Photo by Theo Lowenstein

Want to save some dong and bring your own? Here are some options. Words by Jesse Meadows. Photos by Theo Lowenstein


The expat bar scene can be fun, for a while. But the same haunts every weekend get boring eventually, and you start to wonder if all those hours spent on a barstool could be full of so much more. I get it, you still want to drink. And lucky for you, Hanoi is a bring-your-own-beverage kind of city.


There’s romance and adventure out there, if you’re willing to go looking for it. So give your usual haunts a miss one Friday night and go outside instead. Here are a few spots in Hanoi to chill with a bag full of beers when the bia hoi just isn’t doing it for you anymore.


Nhat Tan Bridge


What better place to have a beverage with your favourite partner-in-crime than the Friendship Bridge? Built by the Japanese and officially opened for business in early 2015, it’s Vietnam’s largest cable suspension bridge. This eight-lane beast is formidable to cross, and boasts epic views of the Red River and the city skyline. Along both sides you’ll find couples canoodling and teenagers posing for selfies; park somewhere near the middle, away from the crowds, and peer over the railing.


There’s a wide chunk of cement where you can perch on the other side, if you’re willing to risk the view. (It’s worth it.) At night, the river far below is pitch black and a bit terrifying Crack open a cold one and take in the twinkling skyline, the rhythm of traffic behind you and the steady winds creating the perfect backdrop for some cinematic heart-to-hearts with your friends, or an invigorating first beer to kick off an adventurous night.

Photo by Theo Lowenstein 

Truc Bach Swan Boats


Called affectionately the ‘Swan Boat Regatta’, this is a more active option for your BYOB needs. Cycle your massive swan (with decidedly chicken-esque features) out into the middle of Truch Bach Lake, beer in hand, and tell yourself it’s good for you, because technically, it’s exercise. (Bonus exercise can be achieved if one of the boats in your fleet breaks down, and you have to tow them back to shore like we did.)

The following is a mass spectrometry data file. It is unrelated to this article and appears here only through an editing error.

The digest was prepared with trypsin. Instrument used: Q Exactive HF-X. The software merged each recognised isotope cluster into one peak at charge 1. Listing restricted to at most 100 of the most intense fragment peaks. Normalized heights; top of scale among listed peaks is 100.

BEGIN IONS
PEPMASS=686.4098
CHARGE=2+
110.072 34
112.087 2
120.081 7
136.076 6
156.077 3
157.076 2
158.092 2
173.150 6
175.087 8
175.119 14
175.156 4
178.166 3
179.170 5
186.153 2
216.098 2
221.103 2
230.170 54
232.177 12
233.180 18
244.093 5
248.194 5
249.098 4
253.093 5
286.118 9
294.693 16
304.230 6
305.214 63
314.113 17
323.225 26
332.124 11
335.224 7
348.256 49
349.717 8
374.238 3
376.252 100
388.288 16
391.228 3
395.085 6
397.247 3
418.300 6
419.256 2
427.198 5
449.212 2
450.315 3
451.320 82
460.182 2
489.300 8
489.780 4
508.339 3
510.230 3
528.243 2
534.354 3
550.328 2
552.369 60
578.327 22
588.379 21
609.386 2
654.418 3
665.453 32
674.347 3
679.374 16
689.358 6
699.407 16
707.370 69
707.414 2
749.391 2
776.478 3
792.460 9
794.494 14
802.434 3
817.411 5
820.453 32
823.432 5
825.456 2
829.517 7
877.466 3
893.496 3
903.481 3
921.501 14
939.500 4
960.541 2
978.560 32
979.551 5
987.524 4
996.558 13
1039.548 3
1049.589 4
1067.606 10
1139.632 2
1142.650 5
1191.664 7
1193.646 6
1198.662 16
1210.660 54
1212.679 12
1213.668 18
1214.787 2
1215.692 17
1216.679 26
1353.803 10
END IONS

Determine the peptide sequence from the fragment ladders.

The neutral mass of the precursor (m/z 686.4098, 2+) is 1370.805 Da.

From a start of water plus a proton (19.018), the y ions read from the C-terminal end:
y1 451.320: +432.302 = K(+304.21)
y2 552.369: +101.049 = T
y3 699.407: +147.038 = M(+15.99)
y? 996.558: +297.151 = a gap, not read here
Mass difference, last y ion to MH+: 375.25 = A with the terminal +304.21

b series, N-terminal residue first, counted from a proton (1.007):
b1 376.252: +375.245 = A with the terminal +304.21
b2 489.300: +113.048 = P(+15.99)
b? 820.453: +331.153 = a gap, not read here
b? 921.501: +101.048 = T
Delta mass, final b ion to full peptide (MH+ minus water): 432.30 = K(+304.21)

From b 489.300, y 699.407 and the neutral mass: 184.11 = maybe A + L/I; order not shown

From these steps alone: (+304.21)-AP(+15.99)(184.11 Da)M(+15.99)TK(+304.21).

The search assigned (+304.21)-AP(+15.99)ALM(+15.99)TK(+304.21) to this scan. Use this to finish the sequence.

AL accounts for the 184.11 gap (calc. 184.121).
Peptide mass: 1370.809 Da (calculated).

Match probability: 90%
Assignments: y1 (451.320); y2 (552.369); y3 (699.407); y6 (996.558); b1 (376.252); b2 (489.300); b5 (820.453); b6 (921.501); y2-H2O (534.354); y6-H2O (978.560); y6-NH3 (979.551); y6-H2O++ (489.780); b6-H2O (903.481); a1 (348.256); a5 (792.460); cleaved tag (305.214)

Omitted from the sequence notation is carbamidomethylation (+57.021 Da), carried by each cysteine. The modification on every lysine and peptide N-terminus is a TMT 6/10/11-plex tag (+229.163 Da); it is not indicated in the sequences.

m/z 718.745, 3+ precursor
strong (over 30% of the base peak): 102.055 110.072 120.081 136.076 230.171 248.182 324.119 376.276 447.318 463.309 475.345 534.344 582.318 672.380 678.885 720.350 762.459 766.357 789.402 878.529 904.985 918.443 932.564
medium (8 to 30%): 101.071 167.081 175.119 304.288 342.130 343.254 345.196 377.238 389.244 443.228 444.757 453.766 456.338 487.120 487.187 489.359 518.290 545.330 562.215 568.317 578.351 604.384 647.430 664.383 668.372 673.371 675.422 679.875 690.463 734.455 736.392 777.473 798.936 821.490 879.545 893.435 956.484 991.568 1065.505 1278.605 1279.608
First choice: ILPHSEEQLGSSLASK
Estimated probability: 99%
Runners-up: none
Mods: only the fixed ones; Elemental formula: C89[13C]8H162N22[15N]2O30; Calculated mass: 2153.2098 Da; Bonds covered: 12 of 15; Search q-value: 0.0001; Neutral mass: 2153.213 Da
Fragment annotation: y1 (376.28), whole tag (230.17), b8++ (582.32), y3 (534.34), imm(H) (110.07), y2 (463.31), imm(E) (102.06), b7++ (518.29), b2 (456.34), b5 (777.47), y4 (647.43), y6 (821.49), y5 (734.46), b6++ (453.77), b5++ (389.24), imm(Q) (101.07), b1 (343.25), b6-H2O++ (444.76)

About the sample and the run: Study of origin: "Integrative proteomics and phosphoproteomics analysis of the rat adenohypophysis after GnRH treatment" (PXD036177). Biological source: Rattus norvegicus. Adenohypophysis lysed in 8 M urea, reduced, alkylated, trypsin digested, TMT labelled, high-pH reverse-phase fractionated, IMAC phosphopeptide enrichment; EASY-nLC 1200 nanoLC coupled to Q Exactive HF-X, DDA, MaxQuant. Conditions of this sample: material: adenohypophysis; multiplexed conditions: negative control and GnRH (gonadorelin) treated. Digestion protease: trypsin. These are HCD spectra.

It’s only VND80,000 for an hour on a two-person swan, so for the price of one cocktail and 30 stagnant minutes on a bar stool, you can work up a sweat and a blood-alcohol level. A steal of a deal, I’d say.

Photo by Theo Lowenstein 

West Lake’s Steps


Oh, West Lake, Hanoi’s largest body of water, how we love to drink next to you. Riding around the lake road, you’ll find many spots to crack open a brew, but my favourite are the wide steps that lead straight down into the water.


This one’s easy — you don’t even have to bring your own beverages. Savvy tea ladies are happy to provide you with a bamboo mat and a Bia Ha Noi. Some might even cook up some fried pork fingers for you, too.


Laying on the steps, listening to the waves, and giggling with your drinking buddies about the weekend’s shenanigans — there aren’t many better ways to spend an evening.

Photo by Theo Lowenstein 

The Ferris Wheel at Ho Tay Water Park


A 360-degree view of the city? Check. Eerily empty carnival grounds at dusk? Check. Beer in the backpack? Check check check. Get there around sunset for breathtaking scenery, or right before a storm rolls in over West Lake. It only costs VND20,000 to get into the park, and another VND30,000 for a Ferris wheel ride.


You can make a day of it if you prefer, but when we went around 7pm, there was no one else in sight. It’s kind of like your own personal theme park. The Ferris wheel is massive, and instead of the bench seats you’d expect, little caged-in pods hang from the wheel, gently swaying along as they pull you up into the sky. You could feasibly fit four people in one, and an entire revolution takes about five minutes. Who can drink the most beers before you reach the ground again? Find out, then hit the rollercoaster.

Jesse Meadows

Like many expats before her, staff writer Jesse Meadows stopped in Hanoi on a backpacking trip in early 2015 and just hasn’t managed to leave yet. A compulsive documentarian with a case of incessant curiosity, she loves buying one-way tickets, photographing dance parties and writing stories on the bus. 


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